The Alabama Student Party subsequently was involved in the Federal Court Case of Alabama Student Party v. Student Government Association of the University of Alabama, 867 F.2d 1344, 51 Ed. Law Rep. 1169 (11th Cir. 1989).

Another group actively countering the Machine's domination of campus politics was the Independent Voter Association.

The Mallet Assembly, a men's honors program founded by Dean of Men John Blackburn in the early 1960s, is traditionally opposed to Machine influence, and has campaigned for several candidates under the banner of the "Blue Door Party". Jim Zeigler, who defeated The Machine in 1970 for SGA President, was a member of the Mallet Assembly and actually lived in old Mallet Hall, where his room was burned in 1971. Cleo Thomas, the only black SGA President in the University's history, was a member of the Mallet Assembly.

More recently, a student group called CapstonePAC has formed with the intention of running issue-based campaigns on the model of Political Action Committees.

Allegations of intimidation by the Machine include the 1971 arson of the dormitory room of Jim Zeigler, a successful non-Machine candidate for SGA President, and alleged wire-taps on the telephone of victorious opposition candidate John Bolus in 1983. Another winning opposition candidate, John Merrill, reported harassing phone calls and alleged that his car tires emptied. He claims to have caught a group of students attempting to enter his SGA office (Merrill was at the time the Machine-backed Vice President). The suspects were photographed during the incident by the Crimson White and Merrill narrowly won a run-off.

The most controversial election took place in 1976 when Cleo Thomas, an African-American student and member of the historically black Fraternity was elected to the SGA Presidency with the support of the Mallet Assembly and a coalition of several sororities. During the campaign, multiple sorority members alleged harassment, and a cross was burned on the lawn of the sorority.. Following the election, sororities were admitted to the Machine for the first time. In 1979, the Machine weathered an internal disagreement which resulted in the resignation of three fraternities who ran their own candidates.

In 1989, independent Joey Viselli lost a very close election for president to a candidate who was reportedly the first ever Machine-backed female candidate for the office. Many people, including Tuscaloosa County election workers assisting with the election, believed there were definite irregularities. Viselli took a challenge of the results to the administration, which ruled against a new election, but did remove future student elections from student control. Viselli's father Fran was a popular community figure who was the founder and owner of Bama-Bino's Pizza in the Tuscaloosa area. It has been widely believed that the Machine initiated a retaliatory boycott against Bama-Bino's following the election which, when combined with new competition, soon led to the closure of all Bama-Bino's.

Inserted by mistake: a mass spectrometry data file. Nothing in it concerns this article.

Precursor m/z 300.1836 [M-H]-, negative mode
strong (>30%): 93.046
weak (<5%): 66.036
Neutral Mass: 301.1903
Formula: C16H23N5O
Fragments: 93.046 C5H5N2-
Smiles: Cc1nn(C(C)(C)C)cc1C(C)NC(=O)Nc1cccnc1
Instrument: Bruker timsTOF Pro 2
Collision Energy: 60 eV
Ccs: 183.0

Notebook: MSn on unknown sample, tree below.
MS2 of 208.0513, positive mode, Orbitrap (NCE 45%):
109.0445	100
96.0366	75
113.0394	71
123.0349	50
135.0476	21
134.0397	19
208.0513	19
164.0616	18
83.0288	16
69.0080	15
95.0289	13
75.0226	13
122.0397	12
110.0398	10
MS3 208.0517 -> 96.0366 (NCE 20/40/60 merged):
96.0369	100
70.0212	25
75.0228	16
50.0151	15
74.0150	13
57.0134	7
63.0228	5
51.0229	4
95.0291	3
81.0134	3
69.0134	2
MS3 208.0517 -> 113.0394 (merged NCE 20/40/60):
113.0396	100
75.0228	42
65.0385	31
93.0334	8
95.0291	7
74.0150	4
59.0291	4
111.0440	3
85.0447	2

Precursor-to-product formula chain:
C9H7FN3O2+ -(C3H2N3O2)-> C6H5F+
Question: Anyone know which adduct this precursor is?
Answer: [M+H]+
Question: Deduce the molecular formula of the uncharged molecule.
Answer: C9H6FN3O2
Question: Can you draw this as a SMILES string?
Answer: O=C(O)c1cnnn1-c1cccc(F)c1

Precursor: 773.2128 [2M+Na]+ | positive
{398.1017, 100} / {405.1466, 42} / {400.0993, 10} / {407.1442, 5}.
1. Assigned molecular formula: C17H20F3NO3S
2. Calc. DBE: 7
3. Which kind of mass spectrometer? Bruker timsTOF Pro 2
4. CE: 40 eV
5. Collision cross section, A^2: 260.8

1992 and suspension of the SGA

In 1992, Phi Mu sorority member Minda Riley (daughter of current Governor Bob Riley) ran against Machine-backed candidate and Beta Theta Pi fraternity member Neil Duthie. In that election, Minda Riley made claims of harassment and physical assault, even though she belonged to a Machine-aligned sorority. Although her claims of alleged harassment and physical assault were never verified and remain unproven, the University nevertheless suspended the Student Government Association altogether, and did not reinstitute it until 1996. Minda Riley's brother Rob Riley was elected president of the SGA as a Machine candidate.

In 1999 African American Fabien Zinga-Kanza, a candidate for the SGA presidency, claimed that he was personally threatened and that his campaign signs were defaced. CNN covered the story, with references to the alleged history of intimidation attributed to the Machine.

Prior to the 2002 SGA election, the phrase "Let your life be a counter-friction to stop the machine" from Henry David Thoreau's essay "Civil Disobedience" was chalked on the outer wall of the Amelia Gayle Gorgas Library. This caused a group of students, calling themselves "The Counter-friction", to interrupt then university president Andrew Sorenson's epidemiology class while chanting words of protest against The Machine.

Internet voting debuted in 2003, but the results were ruled invalid after allegations of fraud and the election was repeated with paper ballots the following week. During the next election in 2004 SGA senate candidate Emily Aviki detailed alleged harassment that she claimed she received for the Crimson White, which used it for an exposé entitled "You don't want to mess with us." Though her campaign was successful, Aviki transferred to Duke Universitymarker.

For the past five years, there has been a professedly neutral website which posts archival articles and clippings online. The site does not editorialize. The existence of the site itself attests to the interest the existence of this organization has generated.

Prominent members who later became politicians

Lister Hill, John Sparkman and Donald Stewart became U.S. Senators.

Don Siegelman became Secretary of State, Attorney General, Lt. Governor and Governor.

Carl Elliot, Jack Edwards, and Walter Flowers became Congressmen.

George Lewis Bailes became a State Senator.

Robert Smith Vance served as Chairman of the Alabama Democratic Party, then became a federal judge who served on the U. S. Court of Appeal for the 11th Circuit.

Bill Blount became Chairman of the Alabama Democratic Party.

Tommy Wells became President of the American Bar Association.

See also


  1. T.N.E. Dance, The Crimson White, March 7, 1905
  2. 1910 University of Alabama Corolla, pg. 272
  4. Esquire, April 1992
  5. Crimson White Article '79
  6. Esquire, April 1992